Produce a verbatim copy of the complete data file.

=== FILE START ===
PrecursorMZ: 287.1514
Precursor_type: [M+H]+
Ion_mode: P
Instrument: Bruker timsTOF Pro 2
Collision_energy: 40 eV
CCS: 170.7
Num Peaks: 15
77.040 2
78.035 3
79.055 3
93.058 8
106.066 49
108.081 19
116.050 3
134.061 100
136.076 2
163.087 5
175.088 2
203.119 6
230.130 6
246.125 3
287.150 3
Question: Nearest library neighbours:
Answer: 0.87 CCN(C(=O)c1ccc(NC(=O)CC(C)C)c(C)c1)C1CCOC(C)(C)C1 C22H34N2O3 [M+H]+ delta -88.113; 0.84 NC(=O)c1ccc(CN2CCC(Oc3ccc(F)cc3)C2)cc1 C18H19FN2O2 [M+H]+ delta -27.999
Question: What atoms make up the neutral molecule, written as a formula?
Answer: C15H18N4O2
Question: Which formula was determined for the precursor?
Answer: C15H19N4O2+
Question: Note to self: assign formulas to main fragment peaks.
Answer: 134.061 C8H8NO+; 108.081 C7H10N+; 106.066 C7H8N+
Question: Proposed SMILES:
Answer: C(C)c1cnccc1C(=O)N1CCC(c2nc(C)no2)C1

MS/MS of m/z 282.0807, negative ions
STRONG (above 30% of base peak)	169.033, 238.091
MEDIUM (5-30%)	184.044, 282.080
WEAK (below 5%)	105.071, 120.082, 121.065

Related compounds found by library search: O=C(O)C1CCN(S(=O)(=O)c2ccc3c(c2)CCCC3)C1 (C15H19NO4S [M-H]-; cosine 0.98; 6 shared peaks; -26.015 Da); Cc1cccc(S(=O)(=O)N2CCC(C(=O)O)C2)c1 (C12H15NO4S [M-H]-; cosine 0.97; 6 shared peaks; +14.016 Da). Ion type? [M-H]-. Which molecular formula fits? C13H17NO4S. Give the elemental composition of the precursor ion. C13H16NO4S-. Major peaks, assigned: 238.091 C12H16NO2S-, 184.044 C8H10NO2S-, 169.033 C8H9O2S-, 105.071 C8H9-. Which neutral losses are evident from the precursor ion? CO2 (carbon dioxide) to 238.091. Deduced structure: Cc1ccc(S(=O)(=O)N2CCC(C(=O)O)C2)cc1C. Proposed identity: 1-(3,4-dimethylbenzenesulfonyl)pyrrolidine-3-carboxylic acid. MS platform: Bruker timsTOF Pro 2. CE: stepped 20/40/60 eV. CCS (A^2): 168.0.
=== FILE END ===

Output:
PrecursorMZ: 287.1514
Precursor_type: [M+H]+
Ion_mode: P
Instrument: Bruker timsTOF Pro 2
Collision_energy: 40 eV
CCS: 170.7
Num Peaks: 15
77.040 2
78.035 3
79.055 3
93.058 8
106.066 49
108.081 19
116.050 3
134.061 100
136.076 2
163.087 5
175.088 2
203.119 6
230.130 6
246.125 3
287.150 3
Question: Nearest library neighbours:
Answer: 0.87 CCN(C(=O)c1ccc(NC(=O)CC(C)C)c(C)c1)C1CCOC(C)(C)C1 C22H34N2O3 [M+H]+ delta -88.113; 0.84 NC(=O)c1ccc(CN2CCC(Oc3ccc(F)cc3)C2)cc1 C18H19FN2O2 [M+H]+ delta -27.999
Question: What atoms make up the neutral molecule, written as a formula?
Answer: C15H18N4O2
Question: Which formula was determined for the precursor?
Answer: C15H19N4O2+
Question: Note to self: assign formulas to main fragment peaks.
Answer: 134.061 C8H8NO+; 108.081 C7H10N+; 106.066 C7H8N+
Question: Proposed SMILES:
Answer: C(C)c1cnccc1C(=O)N1CCC(c2nc(C)no2)C1

MS/MS of m/z 282.0807, negative ions
STRONG (above 30% of base peak)	169.033, 238.091
MEDIUM (5-30%)	184.044, 282.080
WEAK (below 5%)	105.071, 120.082, 121.065

Related compounds found by library search: O=C(O)C1CCN(S(=O)(=O)c2ccc3c(c2)CCCC3)C1 (C15H19NO4S [M-H]-; cosine 0.98; 6 shared peaks; -26.015 Da); Cc1cccc(S(=O)(=O)N2CCC(C(=O)O)C2)c1 (C12H15NO4S [M-H]-; cosine 0.97; 6 shared peaks; +14.016 Da). Ion type? [M-H]-. Which molecular formula fits? C13H17NO4S. Give the elemental composition of the precursor ion. C13H16NO4S-. Major peaks, assigned: 238.091 C12H16NO2S-, 184.044 C8H10NO2S-, 169.033 C8H9O2S-, 105.071 C8H9-. Which neutral losses are evident from the precursor ion? CO2 (carbon dioxide) to 238.091. Deduced structure: Cc1ccc(S(=O)(=O)N2CCC(C(=O)O)C2)cc1C. Proposed identity: 1-(3,4-dimethylbenzenesulfonyl)pyrrolidine-3-carboxylic acid. MS platform: Bruker timsTOF Pro 2. CE: stepped 20/40/60 eV. CCS (A^2): 168.0.